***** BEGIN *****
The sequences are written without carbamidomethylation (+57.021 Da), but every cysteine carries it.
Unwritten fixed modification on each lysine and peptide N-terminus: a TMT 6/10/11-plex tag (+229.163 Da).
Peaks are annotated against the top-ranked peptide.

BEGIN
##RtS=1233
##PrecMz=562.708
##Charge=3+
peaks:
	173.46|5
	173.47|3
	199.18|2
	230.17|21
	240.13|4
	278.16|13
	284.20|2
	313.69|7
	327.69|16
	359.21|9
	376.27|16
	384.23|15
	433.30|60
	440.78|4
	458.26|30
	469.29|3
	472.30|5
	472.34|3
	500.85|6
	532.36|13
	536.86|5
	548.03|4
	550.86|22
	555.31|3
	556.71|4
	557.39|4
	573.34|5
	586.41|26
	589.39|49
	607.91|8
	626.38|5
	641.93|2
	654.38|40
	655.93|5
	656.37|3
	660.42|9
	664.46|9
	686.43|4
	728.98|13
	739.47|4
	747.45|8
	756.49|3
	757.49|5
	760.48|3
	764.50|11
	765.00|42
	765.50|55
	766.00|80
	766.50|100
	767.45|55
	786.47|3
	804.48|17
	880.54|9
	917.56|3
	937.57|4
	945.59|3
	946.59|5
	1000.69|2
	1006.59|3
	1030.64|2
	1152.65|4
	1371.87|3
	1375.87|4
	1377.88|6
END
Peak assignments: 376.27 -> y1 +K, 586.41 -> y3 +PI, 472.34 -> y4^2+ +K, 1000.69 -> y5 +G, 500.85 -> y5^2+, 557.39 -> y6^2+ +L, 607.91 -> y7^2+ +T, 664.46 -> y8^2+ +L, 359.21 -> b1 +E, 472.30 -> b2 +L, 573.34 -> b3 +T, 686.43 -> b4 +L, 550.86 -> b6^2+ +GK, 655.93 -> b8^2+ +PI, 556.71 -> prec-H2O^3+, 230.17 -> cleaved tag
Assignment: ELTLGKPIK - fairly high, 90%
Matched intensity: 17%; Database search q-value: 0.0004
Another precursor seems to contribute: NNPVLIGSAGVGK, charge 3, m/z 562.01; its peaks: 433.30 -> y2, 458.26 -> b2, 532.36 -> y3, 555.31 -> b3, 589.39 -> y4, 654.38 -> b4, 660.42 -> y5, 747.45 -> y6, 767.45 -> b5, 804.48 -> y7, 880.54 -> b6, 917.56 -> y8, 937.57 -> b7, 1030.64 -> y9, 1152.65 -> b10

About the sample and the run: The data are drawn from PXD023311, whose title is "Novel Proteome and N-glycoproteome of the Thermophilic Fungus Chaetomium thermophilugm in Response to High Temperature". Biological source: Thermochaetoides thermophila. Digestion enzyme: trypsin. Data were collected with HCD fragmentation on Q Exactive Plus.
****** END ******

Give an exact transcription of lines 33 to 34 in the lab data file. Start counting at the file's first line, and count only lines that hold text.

	556.71|4
	557.39|4